Migratory beekeeping is vital for the optimal production of most vegetables and fruits. These plants rely solely on migratory beekeeping for their survival. Unlike stationary beekeeping where honeybee products are the primary target, with migratory those products are secondary, even though some of the migratory beekeepers will still keep a few stationary hives.
In terms of geographical location, most migratory beekeepers usually stick to certain regions, in most cases two regions or two to three states. The hives will be moved between these regions which should have similar climatic conditions, especially temperatures. This helps eliminate stress on the honeybees due changes in locations. Additionally, expert migratory beekeepers will never stick to a single geographic area but tend to continuously move hives across countries or borders. The changes in growing cycle and honey flow guide their movements.
How does Migratory Beekeeping Work?
Migratory beekeepers move hundreds or thousands of hives across various locations every season. This is never an easy task, especially when you are dealing with honeybees. One may wonder how this is even possible to begin with. That is a good question and we shall answer it. The main secret to the entire practice is on the use of pallets. These beehives are kept on pallets throughout the period, with one pallet holding a maximum of four hives. This is what is referred to as four-ways.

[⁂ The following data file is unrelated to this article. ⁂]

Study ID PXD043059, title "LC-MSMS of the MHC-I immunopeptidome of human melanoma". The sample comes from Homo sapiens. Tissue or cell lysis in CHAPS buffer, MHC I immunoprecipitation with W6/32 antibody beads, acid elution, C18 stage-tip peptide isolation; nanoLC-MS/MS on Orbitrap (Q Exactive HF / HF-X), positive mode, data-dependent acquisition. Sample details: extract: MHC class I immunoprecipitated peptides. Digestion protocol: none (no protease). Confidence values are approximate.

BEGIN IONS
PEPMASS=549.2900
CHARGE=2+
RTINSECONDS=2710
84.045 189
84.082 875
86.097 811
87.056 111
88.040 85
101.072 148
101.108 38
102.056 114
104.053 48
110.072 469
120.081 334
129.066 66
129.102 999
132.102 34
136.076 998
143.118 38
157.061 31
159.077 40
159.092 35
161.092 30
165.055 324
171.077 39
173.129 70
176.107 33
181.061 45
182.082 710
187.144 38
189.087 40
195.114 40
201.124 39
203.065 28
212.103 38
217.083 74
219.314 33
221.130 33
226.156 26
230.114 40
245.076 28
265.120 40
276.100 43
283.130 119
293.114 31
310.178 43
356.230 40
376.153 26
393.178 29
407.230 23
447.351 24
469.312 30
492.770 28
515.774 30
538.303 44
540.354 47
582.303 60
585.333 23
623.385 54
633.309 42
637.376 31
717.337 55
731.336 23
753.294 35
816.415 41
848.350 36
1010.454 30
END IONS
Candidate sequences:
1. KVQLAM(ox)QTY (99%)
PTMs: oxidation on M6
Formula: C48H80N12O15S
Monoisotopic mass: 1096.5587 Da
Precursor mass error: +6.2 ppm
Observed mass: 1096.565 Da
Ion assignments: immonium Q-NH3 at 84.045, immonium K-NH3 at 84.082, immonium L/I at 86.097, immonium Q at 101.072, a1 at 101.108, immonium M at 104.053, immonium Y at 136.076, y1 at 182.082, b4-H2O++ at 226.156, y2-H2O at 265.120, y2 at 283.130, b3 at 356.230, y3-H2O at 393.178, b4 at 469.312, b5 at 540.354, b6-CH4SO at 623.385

In addition to the pallets, is the giant flatbed truck where these pallets are placed. The huge trucks have the capacity of holding literally hundreds of honeybee colonies at once. These hives and pallets are snugly fitted to the truck and then ferried to their destination. The hives are usually loaded into these trucks using forklifts. However, honey bees are induced to be docile by overfeeding with honey before the trip. Specialized bee tarps are also used to secure the honey bees in place, allow sufficient ventilation and prevent airborne debris from getting into the colony.